New Media Technologies. AS Media: Audiences and Institutions. New Media Technology. The speed of development of technology in the past two years has been astounding and it seems hard to imagine a time when MP3’s, DVD’s, Playstation 2’s and mobile phones didn’t exist.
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AS Media: Audiences and Institutions
The speed of development of technology in the past two years has been astounding and it seems hard to imagine a time when MP3’s, DVD’s, Playstation 2’s and mobile phones didn’t exist.
The Media in particular is one area that has been greatly changed through the development of such technologies.
For this unit of work, you will study a variety of New Media Technologies, gaining an understanding of :
that produce both hardware and software
who consume them
You will also undertake a case study, looking at one particular area of NMT.
Task: Brainstorm all the New Media Technologies that you can think of.
Big Screen Technology
Task 2: Discuss which items of NMT you have access to and consider how often you use them in your everyday life. Record your discussion in a chart like the one below.
Technology though, is about more than the development of hardware and software. According to “The Media Students Book” technology is about “methods, means and skills”. It is about how we make use of our knowledge in order to produce something valuable.
People who make use of their knowledge and are pro-technology are known as Technophiles. They welcome change and make the most of technological developments.
However, some people feel unhappy with technological developments and try to ignore its implications. These people are called Technophobes.
Whether you are a Technophobe or a Technophile, there is no escaping the fast development of technology in society today.
With so many advancements, it is worth looking at where it all began…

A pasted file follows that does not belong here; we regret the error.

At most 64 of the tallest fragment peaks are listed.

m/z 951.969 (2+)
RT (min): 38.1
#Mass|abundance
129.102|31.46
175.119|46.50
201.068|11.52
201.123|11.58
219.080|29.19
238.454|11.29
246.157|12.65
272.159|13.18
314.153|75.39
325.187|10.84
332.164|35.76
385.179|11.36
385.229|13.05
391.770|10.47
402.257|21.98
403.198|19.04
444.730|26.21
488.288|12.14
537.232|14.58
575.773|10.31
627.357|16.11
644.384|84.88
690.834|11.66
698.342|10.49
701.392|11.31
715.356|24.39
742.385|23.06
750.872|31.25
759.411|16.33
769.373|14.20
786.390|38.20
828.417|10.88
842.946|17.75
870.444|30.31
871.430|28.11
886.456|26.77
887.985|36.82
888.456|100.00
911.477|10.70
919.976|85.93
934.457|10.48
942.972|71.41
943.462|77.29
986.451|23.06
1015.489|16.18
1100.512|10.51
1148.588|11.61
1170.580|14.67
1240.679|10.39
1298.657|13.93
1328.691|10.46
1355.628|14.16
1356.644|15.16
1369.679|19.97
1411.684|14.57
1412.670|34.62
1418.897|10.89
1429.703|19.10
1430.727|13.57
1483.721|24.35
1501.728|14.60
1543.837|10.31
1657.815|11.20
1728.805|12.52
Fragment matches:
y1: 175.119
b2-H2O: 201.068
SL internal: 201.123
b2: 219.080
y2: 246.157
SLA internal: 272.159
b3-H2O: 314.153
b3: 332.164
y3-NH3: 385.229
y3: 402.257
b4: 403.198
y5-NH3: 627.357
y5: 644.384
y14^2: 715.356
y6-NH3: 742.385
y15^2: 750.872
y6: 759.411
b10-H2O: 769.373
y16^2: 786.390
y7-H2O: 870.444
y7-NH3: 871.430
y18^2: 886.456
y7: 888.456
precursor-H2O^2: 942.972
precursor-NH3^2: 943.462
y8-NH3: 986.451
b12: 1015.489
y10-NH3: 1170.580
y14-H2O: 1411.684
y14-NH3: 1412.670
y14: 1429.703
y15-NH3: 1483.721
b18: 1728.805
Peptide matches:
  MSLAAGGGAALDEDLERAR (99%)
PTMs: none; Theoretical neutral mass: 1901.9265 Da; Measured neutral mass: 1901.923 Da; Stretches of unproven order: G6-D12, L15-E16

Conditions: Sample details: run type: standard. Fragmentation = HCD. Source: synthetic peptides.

Recent developments in technology have meant that a large number of family homes have access to a personal computer. Computers have become more user friendly and their speed and capacity has more than doubled in the last two years.
Many home computers are now multi media allowing the user to access to the internet, play music/DVD’s, edit films and manipulate images.
Task Three: Find out how many people in the class have access to a PC at home. What multi-media facilities do people have?
PC’s today would have cost hundreds of pounds ten years ago, however, today they are relatively cheap.
These developments in technology along with the development of the internet, mean that we can all be media producers, we can work from home or run our own e business
The Internet is a computer network that provides access to the world wide web. The internet was originally developed during the cold war as a communication network without a central mainframe. This made it difficult to destroy in the event of an attack.
The Internet eventually moved out of the military arena and in 1986 the NSFNET (National Science Foundation Network) was developed
The NSFNET linked together five university host computers which offered other universities and colleges the chance to access their superior speed and capacity.
By 1988, there were 60,000 host computers on the internet, between 1990 and 2001 the number of host computers had risen from 130,000 to 20 million and this number continues to rise.
Frank Webster in “Theories of the Information Society” (1995) suggested that the internet would become so important that it would be seen as equal to our electrical supply.
With well over 60 million people with web addresses, we are now in the position to decide whether Webster’s theories are true.
Task four: Think about internet use by answering the following questions:
One criticism of the internet that has always existed in the past has been the speed at which information can be accessed. Most people connect to the internet via a telephone line and a modem. The bandwidth of a phone line is low and therefore retrieval of information is slow.
In the last few years we have seen the development of Broadband technology which allows information to at a much faster rate.
An example ofInternet bandwidth:
The development of the internet has been extremely important for Media Studies and can be seen as a tool for both the audience and the industry.
H. Rheingold in “The Virtual Community: Finding Connection in the Computerised World” (1994) suggested that:
“Computer mediated communication might become the next great escape medium, in the tradition of radio or soap operas”